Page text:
（Article updated in May 2021）
The epidemic in 2020 brought great changes to the world. At the same time, the weather and atmospheric conditions were quite well because of the reduction of industrial activities. In 2020, I got many chances to photograph the Milky Way, especially in the urban area of Macau, even with seriously light pollution. I accomplished the missions with M4/3 cameras and the STC-Optics Astro-Multispectra filter, that I want to introduce now.
I bought it and test it out immediately after the Taiwanese optics manufacturer STC-Optics launched the Olympus M4/3 clip filter.
As an experienced astrophotographer using 4/3 and M4/3 systems, I never found a filter that is suitable for wide-angle lenses in M4/3 system.
In astrophotography, we used a filter to eliminate the influence of light pollution. Most of the urban light pollution comes from mercury (Hg) lamps, sodium (Na) lamps, and LED lamps which are largely used in street lighting. Hg and Na lamps are mainly used, while LED becomes popular gradually. Light pollution filters are aiming at these frequencies.
However, light pollution filters are interference filters that eliminate a certain portion of the wavelength. When the filter is placed in front of the lens, the light entering the filter and the lens with a large angle will be tilted and the color of the final image will have the problem of redshift at the edges. The general experience told us that the front type is only suitable for lenses with 100mm or longer focal length ( in 35mm format ). Some manufacturers have developed built-in filters for use behind the lens. The light projected to the sensor after the lens is generally less skewed at the edges. It is usually not affected by refraction and other problems that cause redshift, making it suitable for wide-angle lenses. Unfortunately, Olympus is a minority brand. There were just a few people who used M4/3 to shoot starry sky or even astrophotography in the 4/3 era. This is the reason why there are no manufacturers will to launch built-in filters for M4/3.
Therefore, some manufacturers have introduced “red enhancement” filters to act as light pollution filters for wide-angle lenses. They slightly reduce the yellow color, disguised as a red enhancement to eliminating light pollution, but after all, the strength is not strong enough. As an M4/3 user, I have been waiting for the market to launch the built-in filter products, before that I can only used the “red enhanced” filters.
The above photo was taken directed to a theme park in Hengqin of Zhu Hai. No matter how I try my best in post-production it is still hard to cancel out the influence of the light on the milky way.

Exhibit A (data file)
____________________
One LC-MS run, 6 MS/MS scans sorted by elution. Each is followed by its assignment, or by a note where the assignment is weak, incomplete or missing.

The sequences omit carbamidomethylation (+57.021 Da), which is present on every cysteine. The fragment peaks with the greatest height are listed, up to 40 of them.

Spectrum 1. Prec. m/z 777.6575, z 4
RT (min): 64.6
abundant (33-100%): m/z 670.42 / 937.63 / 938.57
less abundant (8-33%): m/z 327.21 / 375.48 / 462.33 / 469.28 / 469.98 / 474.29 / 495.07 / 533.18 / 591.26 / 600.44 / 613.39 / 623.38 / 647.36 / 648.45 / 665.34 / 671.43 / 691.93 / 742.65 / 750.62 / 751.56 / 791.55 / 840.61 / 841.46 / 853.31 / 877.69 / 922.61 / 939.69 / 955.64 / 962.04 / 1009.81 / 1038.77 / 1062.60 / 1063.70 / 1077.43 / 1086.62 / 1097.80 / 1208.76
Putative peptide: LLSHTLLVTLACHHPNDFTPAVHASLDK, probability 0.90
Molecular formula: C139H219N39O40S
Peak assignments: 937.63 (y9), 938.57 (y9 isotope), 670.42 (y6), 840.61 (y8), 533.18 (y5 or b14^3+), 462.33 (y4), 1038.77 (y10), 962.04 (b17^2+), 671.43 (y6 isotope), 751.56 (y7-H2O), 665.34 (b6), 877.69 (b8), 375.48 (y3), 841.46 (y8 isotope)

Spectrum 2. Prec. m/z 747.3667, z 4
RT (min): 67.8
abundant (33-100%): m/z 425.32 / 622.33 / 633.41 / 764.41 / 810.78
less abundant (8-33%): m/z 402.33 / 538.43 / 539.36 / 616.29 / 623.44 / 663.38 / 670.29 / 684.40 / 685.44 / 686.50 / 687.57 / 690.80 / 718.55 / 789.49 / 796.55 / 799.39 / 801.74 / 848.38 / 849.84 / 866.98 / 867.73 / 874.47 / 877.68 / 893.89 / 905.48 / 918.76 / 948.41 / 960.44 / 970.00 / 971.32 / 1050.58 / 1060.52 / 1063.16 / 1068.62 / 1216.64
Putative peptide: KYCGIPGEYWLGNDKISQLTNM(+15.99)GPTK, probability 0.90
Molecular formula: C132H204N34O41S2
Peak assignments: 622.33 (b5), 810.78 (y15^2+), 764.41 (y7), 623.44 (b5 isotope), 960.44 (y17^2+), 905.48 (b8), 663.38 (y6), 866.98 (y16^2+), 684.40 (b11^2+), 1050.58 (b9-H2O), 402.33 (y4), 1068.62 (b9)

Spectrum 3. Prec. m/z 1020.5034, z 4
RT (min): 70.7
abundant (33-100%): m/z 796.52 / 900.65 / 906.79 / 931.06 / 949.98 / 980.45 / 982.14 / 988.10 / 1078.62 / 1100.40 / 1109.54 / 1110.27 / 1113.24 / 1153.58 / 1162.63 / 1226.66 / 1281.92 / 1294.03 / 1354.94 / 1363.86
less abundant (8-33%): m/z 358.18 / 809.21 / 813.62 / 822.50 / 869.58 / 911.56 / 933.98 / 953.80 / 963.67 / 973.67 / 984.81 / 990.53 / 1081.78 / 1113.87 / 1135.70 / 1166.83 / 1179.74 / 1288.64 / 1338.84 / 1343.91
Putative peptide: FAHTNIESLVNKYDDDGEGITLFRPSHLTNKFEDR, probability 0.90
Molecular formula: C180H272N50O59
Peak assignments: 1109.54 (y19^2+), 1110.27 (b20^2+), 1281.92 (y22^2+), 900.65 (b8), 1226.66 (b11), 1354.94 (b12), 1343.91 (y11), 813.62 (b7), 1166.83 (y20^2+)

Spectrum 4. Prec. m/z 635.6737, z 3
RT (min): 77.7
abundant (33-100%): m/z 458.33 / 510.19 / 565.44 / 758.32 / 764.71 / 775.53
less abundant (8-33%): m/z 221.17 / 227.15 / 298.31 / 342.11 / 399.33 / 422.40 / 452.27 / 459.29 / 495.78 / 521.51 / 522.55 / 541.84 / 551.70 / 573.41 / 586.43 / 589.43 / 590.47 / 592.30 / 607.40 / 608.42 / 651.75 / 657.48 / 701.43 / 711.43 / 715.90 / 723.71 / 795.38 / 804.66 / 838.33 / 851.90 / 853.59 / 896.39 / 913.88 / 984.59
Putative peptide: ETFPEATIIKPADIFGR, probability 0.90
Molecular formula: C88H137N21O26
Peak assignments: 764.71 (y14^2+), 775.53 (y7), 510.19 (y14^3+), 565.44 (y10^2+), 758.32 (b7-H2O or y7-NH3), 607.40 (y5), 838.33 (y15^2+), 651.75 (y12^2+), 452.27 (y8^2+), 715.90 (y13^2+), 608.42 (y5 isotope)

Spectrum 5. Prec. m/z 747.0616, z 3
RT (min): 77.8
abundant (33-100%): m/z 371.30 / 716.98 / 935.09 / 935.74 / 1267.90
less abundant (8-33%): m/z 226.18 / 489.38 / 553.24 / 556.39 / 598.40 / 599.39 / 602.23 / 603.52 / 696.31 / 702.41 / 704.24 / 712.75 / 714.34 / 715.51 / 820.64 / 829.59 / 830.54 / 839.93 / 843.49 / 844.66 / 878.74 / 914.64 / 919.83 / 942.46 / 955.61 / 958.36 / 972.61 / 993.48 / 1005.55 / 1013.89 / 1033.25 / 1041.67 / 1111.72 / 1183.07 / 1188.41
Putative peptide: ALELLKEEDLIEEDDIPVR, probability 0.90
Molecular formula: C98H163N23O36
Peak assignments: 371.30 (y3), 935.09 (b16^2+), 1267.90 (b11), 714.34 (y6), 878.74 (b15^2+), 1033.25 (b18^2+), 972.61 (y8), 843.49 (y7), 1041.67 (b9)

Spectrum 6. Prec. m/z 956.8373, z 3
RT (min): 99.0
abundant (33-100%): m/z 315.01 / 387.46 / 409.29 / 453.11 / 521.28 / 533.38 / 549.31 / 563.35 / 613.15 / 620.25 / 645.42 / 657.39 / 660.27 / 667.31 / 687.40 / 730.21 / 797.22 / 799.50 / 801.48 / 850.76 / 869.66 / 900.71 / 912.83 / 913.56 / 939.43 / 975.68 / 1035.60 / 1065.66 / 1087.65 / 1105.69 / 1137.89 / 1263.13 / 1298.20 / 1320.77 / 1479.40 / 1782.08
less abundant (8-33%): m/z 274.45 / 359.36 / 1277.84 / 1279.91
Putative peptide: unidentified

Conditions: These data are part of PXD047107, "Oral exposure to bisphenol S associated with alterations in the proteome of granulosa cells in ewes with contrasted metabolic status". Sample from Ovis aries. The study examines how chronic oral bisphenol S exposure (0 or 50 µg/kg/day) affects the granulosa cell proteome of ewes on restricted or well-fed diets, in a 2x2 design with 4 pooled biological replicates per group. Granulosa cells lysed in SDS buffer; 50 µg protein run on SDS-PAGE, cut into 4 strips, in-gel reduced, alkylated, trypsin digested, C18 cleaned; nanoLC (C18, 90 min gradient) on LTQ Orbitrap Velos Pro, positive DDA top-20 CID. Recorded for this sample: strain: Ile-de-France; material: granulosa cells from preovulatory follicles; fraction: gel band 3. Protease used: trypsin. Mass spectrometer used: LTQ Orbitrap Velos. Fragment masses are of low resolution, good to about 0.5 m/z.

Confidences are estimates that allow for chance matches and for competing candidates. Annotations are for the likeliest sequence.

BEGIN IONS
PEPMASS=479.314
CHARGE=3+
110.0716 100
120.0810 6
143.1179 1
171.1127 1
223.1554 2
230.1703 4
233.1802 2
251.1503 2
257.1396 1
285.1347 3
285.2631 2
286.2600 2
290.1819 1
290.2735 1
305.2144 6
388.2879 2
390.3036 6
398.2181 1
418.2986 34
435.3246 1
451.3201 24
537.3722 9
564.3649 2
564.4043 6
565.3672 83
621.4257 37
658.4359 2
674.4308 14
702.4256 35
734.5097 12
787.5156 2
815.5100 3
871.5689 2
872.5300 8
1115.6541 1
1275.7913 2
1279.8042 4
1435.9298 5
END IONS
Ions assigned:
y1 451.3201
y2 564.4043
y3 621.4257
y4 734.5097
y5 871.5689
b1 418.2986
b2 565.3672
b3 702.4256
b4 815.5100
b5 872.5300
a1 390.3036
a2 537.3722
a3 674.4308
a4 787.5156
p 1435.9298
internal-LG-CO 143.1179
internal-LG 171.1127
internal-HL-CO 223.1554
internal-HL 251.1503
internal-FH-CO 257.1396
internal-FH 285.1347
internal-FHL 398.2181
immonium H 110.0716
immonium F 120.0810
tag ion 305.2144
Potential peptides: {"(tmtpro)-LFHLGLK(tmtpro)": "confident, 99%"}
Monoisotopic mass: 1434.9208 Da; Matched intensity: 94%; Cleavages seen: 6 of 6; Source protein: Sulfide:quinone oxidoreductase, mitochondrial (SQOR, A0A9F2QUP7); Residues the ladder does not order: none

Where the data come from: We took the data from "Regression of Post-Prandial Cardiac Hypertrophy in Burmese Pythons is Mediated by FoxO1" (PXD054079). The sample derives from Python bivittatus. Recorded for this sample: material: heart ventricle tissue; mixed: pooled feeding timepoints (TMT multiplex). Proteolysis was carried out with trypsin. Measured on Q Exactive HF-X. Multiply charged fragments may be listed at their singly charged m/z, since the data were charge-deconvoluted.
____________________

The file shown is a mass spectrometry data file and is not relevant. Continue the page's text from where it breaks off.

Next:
After a long waiting, STC-Optics, a Taiwanese optical manufacturer, finally launched clip filters for the Olympus M4/3 camera in 2019. The following is the spectrum of the filter I am going to talk about. You can see that the frequency from the light of the mercury lamp is almost reduced to only about 10%, and the sodium lamp is even reduced to zero pass rate.
Someone would like to know the difference between another filter from the same manufacturer, Astro-Nightscape, and the Astro-Multispectra. The following spectrum chart shows the performance of the Nightscape filter. They aim the same frequencies while Nightscape is relatively letting more Hg and Na light pass though. The picture color is relatively more natural, the white balance is easier to adjusted, and of course, the light pollution will less be filtered.
It takes a long time between the information announced and the final products launched. By chance, I met a person in charge of STC-Optics on Facebook and learned about the development progress and difficulties. When the product finally went on sale in May 2019, I ordered it online immediately and it arrived from Taiwan to Macau in just three days.
I wanted to test it out as soon as possible however the weather was bad. I tested in the urban area. The images show less yellow color.
This is not a new technology, and clip-in filters are largely used. I have to say thank you to STC-Optics while they are willing to invest in the minority system. As far as I know that the manufacturer at least created more than 10 molds to design the filters
In 2019, I photographed the galaxy with STC Astro-MultiSpectra in Macau. The color is quite good.